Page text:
Fetal development generally takes place within a microbe-free environment. During delivery and rapidly thereafter, microbes from a variety of sources colonize the infant skin, mouth, and gastrointestinal tract until dense, complex communities are established. Successional changes in the structure and function of these communities are marked in early development and have important consequences for infant nutrition, pathogen resistance, gut maturation, and immune system programming. During this time, deviations from the normal development of the indigenous microbiota may affect child health. Antibiotic disruption of the native microbiota is implicated in a wide range of human disease, including Clostridium difficile colitis and other acute and chronic forms of diarrhea. Longer-term consequences, such as childhood asthma, obesity, and inflammatory bowel disease have also been linked to antibiotic use early in life. Surprisingly, we lack a clear understanding of the direct effects of antibiotics on the developing microbiota of infants. In part this is because until recently, methods capable of detecting the signature of disturbance within complex, dynamic microbial communities were unavailable. Albeit an integral and universal part of human development, the postnatal assembly of the indigenous microbiota, including its variability over time, sources of colonists, responses to disturbance, and the key factors affecting such patterns remains poorly understood. Our objective is to track microbiome assembly from birth until two years of age in a cohort of 20 healthy infants, by following baseline developmental patterns and responses to antibiotic perturbation using time series analysis of high-throughput phylogenetic marker gene and metagenomic sequencing surveys. We will also track the postpartum microbiomes of their mothers, and assess the evidence for direct transmission from mother to child. We hypothesize that the developing microbiomes of infants exhibit resilience in the wake of antibiotic therapy. Having examined this question, we will go on to test the specific hypothesis that the response of the developing microbiome to antibiotic exposure depends, in part, on the infant's mode of delivery. We will study this question in a larger cohort of amoxicillin-treated infants. The long-term goal of this research is to understand the ecological basis of microbiome resilience (or collapse) in the context of early childhood development. It will lay important groundwork for predictive models of antibiotic (or other) perturbation responses that will aid in the promotion of healthy microbiome transmission and assembly.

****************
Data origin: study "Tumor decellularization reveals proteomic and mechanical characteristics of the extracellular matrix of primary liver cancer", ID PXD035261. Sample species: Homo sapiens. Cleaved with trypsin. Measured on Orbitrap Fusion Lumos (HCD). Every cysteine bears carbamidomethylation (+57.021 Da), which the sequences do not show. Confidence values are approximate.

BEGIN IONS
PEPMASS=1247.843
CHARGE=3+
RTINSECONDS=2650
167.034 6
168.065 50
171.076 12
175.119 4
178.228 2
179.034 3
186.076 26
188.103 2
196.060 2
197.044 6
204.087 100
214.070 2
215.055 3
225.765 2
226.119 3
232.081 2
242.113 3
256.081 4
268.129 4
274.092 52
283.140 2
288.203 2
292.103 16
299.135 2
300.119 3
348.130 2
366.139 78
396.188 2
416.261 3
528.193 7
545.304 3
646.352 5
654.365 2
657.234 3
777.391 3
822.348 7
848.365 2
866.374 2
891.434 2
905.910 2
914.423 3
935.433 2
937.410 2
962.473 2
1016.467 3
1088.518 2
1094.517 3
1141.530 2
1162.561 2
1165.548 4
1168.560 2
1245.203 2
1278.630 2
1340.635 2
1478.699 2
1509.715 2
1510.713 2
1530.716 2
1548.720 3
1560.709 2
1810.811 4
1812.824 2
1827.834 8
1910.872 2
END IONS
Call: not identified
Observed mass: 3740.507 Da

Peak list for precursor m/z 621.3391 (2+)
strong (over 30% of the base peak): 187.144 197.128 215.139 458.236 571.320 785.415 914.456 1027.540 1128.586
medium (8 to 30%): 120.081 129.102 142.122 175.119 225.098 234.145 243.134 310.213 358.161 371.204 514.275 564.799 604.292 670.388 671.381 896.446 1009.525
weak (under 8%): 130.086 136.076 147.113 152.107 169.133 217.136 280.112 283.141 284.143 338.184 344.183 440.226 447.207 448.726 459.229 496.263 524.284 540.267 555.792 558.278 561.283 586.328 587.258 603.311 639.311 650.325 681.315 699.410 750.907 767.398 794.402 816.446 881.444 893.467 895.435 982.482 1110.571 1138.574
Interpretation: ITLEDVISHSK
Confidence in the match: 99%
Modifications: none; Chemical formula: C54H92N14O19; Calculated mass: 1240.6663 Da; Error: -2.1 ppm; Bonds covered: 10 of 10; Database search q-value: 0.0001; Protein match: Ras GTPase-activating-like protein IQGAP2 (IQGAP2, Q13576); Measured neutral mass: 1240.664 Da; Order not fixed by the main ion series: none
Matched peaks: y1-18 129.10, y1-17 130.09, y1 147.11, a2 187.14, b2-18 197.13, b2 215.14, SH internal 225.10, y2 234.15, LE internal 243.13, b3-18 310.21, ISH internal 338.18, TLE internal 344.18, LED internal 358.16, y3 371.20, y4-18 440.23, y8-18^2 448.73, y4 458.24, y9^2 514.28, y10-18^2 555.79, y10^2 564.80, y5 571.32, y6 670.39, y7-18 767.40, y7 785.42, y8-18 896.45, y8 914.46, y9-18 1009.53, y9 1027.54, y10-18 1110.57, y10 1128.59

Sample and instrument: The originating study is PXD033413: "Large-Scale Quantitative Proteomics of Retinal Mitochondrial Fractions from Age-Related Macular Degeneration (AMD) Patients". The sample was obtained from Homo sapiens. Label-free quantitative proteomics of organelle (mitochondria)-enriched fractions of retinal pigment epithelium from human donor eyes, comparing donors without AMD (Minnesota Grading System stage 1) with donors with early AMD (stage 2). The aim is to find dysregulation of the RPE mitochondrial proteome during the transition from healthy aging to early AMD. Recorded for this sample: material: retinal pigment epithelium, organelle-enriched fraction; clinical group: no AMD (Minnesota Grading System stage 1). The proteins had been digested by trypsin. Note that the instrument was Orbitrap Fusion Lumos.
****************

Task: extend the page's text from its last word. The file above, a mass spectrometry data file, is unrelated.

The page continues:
Humans live in close association with complex microbial communities that aid in our nutrition, protect us from infection, and stimulate our immune system, with every birth renewing this intimate web of connections. Antibiotics, while often necessary for disease treatment, have detrimental, yet poorly understood effects on the microbial communities of infants, which are not yet fully developed. We propose to study these effects in detail, with the long-term goal of being able to predict and promote healthy colonization in infants and children.